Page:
Digital Millennium Copyright Act

From Simple English Wikipedia, the free encyclopedia
Jump to navigation Jump to search
Digital Millennium Copyright Act
Great Seal of the United States
Long titleTo amend title 17, United States Code, to implement the World Intellectual Property Organization Copyright Treaty and Performances and Phonograms Treaty, and for other purposes.
Acronyms (colloquial)DM, DMCA
Enacted bythe 105th United States Congress
EffectiveOctober 28, 1998
Citations
Public lawPub. L. 105-304
Statutes at Large112 Stat. 2860 (1998)
Codification
Acts amendedCopyright Act of 1976
Titles amended5 (Government Organization and Employees); 17 (Copyrights); 28 (Judiciary and Judicial Procedure); 35 (Patents)
U.S.C. sections created17 U.S.C. §§ 512, 1201–1205, 1301–1332; 28 U.S.C. § 4001
U.S.C. sections amended17 U.S.C. §§ 101, 104, 104A, 108, 132, 114, 117, 701
Legislative history

The Digital Millennium Copyright Act is a copyright law that protects copyright on the internet in the U.S.A. This Act was passed by the United States Congress in 1998.[1][2]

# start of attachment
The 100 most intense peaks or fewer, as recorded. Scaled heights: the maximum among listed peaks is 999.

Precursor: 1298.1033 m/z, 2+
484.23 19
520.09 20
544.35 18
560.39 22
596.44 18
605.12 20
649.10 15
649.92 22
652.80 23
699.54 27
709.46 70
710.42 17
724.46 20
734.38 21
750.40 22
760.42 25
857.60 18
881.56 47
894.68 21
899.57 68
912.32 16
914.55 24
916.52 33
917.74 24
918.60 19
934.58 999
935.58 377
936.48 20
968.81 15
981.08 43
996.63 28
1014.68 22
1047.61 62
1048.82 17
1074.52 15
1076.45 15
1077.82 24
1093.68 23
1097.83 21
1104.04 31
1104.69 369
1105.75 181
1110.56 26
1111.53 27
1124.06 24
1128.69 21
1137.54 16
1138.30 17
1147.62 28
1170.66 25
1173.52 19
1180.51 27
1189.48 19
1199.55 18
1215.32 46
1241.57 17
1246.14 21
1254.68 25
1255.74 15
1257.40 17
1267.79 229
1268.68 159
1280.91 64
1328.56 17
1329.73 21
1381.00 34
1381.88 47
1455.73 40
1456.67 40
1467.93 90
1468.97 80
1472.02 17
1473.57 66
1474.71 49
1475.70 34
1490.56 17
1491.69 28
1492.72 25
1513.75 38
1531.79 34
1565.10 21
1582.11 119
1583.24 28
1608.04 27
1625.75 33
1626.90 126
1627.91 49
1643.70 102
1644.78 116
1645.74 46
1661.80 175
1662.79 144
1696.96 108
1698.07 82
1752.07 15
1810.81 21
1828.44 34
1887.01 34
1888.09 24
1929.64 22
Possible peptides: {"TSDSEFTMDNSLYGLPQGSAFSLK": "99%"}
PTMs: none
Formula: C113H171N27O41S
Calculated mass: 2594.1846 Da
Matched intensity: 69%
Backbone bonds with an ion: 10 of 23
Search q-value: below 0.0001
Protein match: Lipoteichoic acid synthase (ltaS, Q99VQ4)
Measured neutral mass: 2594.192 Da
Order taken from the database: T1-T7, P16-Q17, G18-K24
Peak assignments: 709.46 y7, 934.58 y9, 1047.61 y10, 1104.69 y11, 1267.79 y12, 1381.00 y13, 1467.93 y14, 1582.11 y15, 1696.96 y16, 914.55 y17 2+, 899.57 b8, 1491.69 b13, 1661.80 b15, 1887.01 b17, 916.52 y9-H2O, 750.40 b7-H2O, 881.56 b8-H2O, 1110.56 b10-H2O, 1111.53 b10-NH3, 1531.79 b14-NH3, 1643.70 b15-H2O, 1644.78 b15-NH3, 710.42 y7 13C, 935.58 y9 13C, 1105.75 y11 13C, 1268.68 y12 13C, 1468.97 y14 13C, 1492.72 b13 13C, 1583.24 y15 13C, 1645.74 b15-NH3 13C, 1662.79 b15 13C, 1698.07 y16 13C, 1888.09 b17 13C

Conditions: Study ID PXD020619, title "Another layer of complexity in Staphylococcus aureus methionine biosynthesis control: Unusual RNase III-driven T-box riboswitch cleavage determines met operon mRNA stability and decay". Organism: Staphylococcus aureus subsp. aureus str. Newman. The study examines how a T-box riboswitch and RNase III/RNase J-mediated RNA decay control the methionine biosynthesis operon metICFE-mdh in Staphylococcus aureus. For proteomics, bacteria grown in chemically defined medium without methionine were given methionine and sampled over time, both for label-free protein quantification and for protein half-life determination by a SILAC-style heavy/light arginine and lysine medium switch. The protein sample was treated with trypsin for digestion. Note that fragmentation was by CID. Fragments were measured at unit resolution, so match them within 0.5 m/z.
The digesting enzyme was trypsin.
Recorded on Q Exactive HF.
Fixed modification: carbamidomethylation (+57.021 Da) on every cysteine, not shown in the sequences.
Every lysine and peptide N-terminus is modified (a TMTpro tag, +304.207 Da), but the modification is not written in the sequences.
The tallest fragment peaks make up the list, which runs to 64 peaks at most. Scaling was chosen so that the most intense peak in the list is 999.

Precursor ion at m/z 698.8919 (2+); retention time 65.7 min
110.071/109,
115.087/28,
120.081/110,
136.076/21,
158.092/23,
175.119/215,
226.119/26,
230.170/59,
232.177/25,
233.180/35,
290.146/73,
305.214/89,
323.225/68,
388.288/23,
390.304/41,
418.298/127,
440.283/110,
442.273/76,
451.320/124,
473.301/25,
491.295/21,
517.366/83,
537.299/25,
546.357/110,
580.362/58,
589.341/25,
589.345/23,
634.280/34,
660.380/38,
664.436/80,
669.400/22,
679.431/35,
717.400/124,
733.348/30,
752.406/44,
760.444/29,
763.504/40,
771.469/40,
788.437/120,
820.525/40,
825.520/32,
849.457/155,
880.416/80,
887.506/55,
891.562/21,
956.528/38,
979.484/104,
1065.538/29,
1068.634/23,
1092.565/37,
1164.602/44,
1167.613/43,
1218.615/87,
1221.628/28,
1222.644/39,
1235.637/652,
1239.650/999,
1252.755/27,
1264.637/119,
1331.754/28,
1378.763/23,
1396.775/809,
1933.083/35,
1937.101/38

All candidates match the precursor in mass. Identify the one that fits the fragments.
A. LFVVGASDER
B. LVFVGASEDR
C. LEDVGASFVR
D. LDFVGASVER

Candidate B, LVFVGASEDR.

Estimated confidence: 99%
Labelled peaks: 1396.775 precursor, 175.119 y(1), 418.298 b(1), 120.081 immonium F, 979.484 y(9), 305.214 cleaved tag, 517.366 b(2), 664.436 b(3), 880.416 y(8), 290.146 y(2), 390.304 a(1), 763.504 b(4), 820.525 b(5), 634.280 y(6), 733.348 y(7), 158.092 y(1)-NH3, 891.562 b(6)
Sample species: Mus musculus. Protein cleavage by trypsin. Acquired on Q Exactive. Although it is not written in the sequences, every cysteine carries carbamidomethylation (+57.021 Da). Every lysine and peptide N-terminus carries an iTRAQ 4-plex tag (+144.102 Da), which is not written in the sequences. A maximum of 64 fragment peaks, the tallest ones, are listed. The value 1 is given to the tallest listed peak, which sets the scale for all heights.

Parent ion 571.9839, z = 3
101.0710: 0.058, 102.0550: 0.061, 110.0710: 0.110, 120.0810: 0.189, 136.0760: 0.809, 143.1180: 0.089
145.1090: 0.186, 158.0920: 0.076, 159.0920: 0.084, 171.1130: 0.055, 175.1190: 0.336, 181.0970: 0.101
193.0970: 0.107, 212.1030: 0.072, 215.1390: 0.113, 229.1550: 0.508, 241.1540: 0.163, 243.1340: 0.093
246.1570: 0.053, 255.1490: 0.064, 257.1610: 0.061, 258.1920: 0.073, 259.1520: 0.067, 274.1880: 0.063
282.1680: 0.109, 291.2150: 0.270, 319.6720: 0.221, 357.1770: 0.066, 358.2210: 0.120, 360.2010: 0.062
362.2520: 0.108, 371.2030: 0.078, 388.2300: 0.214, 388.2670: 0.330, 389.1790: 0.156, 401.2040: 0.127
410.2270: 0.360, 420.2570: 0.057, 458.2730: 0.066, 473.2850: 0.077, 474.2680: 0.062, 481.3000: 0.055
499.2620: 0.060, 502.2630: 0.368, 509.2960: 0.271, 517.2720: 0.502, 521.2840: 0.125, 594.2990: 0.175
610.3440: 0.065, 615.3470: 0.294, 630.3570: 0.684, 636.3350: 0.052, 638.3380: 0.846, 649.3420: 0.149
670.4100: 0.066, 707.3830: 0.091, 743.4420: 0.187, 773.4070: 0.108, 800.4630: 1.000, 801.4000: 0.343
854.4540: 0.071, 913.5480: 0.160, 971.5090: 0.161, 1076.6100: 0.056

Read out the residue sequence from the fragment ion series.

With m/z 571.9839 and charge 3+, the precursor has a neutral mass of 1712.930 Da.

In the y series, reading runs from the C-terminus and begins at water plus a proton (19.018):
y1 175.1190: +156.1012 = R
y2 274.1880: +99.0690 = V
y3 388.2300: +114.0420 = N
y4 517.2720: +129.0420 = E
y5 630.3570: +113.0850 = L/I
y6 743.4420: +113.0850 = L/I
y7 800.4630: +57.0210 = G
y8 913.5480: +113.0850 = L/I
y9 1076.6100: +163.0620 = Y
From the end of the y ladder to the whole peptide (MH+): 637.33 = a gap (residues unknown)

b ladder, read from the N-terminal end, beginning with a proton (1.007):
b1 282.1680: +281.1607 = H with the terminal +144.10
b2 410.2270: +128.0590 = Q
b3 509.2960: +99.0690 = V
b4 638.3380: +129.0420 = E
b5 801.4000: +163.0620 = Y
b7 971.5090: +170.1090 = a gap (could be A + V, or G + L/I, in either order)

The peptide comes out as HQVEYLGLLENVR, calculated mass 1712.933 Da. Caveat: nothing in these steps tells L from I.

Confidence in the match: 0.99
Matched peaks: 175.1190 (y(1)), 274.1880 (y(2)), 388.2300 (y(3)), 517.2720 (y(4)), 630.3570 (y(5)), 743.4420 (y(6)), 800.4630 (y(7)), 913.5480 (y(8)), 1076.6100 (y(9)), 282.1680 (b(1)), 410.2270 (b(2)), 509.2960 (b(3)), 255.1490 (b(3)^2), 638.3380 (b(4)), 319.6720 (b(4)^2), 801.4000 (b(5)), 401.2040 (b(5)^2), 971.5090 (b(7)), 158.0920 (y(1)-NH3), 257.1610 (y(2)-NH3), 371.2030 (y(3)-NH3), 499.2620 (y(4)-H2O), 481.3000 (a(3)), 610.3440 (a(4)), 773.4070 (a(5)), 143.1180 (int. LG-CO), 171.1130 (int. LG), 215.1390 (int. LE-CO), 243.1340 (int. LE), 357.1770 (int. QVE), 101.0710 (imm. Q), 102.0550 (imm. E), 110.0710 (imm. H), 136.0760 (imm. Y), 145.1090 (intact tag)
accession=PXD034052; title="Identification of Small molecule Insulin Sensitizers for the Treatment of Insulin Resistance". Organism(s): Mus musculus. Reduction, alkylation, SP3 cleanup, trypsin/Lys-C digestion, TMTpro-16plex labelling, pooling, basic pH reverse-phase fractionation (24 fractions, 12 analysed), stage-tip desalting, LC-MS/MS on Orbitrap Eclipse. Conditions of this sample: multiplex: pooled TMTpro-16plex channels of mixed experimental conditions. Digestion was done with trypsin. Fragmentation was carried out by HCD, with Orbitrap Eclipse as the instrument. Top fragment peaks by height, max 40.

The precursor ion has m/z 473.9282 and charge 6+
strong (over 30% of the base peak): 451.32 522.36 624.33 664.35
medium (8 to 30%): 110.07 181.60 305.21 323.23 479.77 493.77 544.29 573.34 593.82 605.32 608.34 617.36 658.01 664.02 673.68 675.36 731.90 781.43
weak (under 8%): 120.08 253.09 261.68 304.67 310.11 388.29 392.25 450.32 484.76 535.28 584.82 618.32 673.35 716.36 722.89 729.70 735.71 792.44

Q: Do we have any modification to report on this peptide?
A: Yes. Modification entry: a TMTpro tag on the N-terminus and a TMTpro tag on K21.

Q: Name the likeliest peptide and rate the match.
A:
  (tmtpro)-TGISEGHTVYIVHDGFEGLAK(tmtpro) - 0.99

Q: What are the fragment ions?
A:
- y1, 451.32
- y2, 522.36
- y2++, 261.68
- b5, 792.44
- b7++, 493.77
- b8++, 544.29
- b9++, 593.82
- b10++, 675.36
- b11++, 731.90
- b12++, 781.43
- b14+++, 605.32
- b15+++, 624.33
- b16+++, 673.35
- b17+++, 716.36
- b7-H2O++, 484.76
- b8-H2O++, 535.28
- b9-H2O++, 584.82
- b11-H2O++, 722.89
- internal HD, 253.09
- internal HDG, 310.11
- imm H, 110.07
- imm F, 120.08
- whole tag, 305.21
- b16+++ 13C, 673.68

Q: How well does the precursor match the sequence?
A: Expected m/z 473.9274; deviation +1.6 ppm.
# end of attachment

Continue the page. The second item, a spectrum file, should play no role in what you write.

It puts into effect two 1996 treaties of the World Intellectual Property Organization (WIPO). It criminalizes production and distribution of technology, devices, or services intended to circumvent (get around) measures which control access to copyrighted works. These "measures" are commonly known as digital rights management or DRM.[3]

The WIPO Copyright Treaty is the basis of protecting copyright on the web.

References[change | change source]

  1. DMCA p7.
  2. United States Code (2010) Title 17 CHAPTER 5, COPYRIGHT INFRINGEMENT AND REMEDIES, Sec. 506 – Criminal offenses
  3. Nimmer, David (2000). "A Riff on Fair Use in the Digital Millennium Copyright Act". University of Pennsylvania Law Review. 148: 673–742. SSRN 222370.